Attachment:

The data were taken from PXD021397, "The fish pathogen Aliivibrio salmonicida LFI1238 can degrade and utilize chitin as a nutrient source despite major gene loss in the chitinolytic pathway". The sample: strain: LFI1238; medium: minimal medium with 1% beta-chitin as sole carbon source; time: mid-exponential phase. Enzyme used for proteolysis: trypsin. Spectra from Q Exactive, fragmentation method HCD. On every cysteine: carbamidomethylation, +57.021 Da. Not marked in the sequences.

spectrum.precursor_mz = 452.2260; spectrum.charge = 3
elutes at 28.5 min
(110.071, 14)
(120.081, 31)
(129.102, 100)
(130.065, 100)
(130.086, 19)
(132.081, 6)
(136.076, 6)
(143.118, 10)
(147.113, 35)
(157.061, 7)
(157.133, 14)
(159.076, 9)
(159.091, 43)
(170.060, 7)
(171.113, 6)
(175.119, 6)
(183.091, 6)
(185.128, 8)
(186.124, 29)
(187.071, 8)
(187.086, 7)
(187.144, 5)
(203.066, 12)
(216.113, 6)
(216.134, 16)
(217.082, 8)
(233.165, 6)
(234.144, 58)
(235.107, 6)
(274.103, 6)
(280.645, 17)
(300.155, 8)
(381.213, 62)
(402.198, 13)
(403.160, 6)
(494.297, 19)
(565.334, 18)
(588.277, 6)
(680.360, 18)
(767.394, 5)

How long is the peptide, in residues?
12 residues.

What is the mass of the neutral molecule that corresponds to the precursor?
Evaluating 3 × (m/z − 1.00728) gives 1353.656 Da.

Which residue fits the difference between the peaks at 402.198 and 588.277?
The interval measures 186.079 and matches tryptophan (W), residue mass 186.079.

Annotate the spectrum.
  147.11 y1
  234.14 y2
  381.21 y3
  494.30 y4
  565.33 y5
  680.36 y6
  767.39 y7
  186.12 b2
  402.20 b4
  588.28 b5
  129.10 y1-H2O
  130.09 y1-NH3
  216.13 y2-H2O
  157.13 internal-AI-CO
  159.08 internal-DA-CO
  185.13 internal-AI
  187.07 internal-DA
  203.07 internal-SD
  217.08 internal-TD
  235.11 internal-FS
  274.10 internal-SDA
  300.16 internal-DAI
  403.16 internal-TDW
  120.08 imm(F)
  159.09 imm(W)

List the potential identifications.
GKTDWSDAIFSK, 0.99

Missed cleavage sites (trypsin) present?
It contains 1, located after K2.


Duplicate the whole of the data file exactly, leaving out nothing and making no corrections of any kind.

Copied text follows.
The data were taken from PXD021397, "The fish pathogen Aliivibrio salmonicida LFI1238 can degrade and utilize chitin as a nutrient source despite major gene loss in the chitinolytic pathway". The sample: strain: LFI1238; medium: minimal medium with 1% beta-chitin as sole carbon source; time: mid-exponential phase. Enzyme used for proteolysis: trypsin. Spectra from Q Exactive, fragmentation method HCD. On every cysteine: carbamidomethylation, +57.021 Da. Not marked in the sequences.

spectrum.precursor_mz = 452.2260; spectrum.charge = 3
elutes at 28.5 min
(110.071, 14)
(120.081, 31)
(129.102, 100)
(130.065, 100)
(130.086, 19)
(132.081, 6)
(136.076, 6)
(143.118, 10)
(147.113, 35)
(157.061, 7)
(157.133, 14)
(159.076, 9)
(159.091, 43)
(170.060, 7)
(171.113, 6)
(175.119, 6)
(183.091, 6)
(185.128, 8)
(186.124, 29)
(187.071, 8)
(187.086, 7)
(187.144, 5)
(203.066, 12)
(216.113, 6)
(216.134, 16)
(217.082, 8)
(233.165, 6)
(234.144, 58)
(235.107, 6)
(274.103, 6)
(280.645, 17)
(300.155, 8)
(381.213, 62)
(402.198, 13)
(403.160, 6)
(494.297, 19)
(565.334, 18)
(588.277, 6)
(680.360, 18)
(767.394, 5)

How long is the peptide, in residues?
12 residues.

What is the mass of the neutral molecule that corresponds to the precursor?
Evaluating 3 × (m/z − 1.00728) gives 1353.656 Da.

Which residue fits the difference between the peaks at 402.198 and 588.277?
The interval measures 186.079 and matches tryptophan (W), residue mass 186.079.

Annotate the spectrum.
  147.11 y1
  234.14 y2
  381.21 y3
  494.30 y4
  565.33 y5
  680.36 y6
  767.39 y7
  186.12 b2
  402.20 b4
  588.28 b5
  129.10 y1-H2O
  130.09 y1-NH3
  216.13 y2-H2O
  157.13 internal-AI-CO
  159.08 internal-DA-CO
  185.13 internal-AI
  187.07 internal-DA
  203.07 internal-SD
  217.08 internal-TD
  235.11 internal-FS
  274.10 internal-SDA
  300.16 internal-DAI
  403.16 internal-TDW
  120.08 imm(F)
  159.09 imm(W)

List the potential identifications.
GKTDWSDAIFSK, 0.99

Missed cleavage sites (trypsin) present?
It contains 1, located after K2.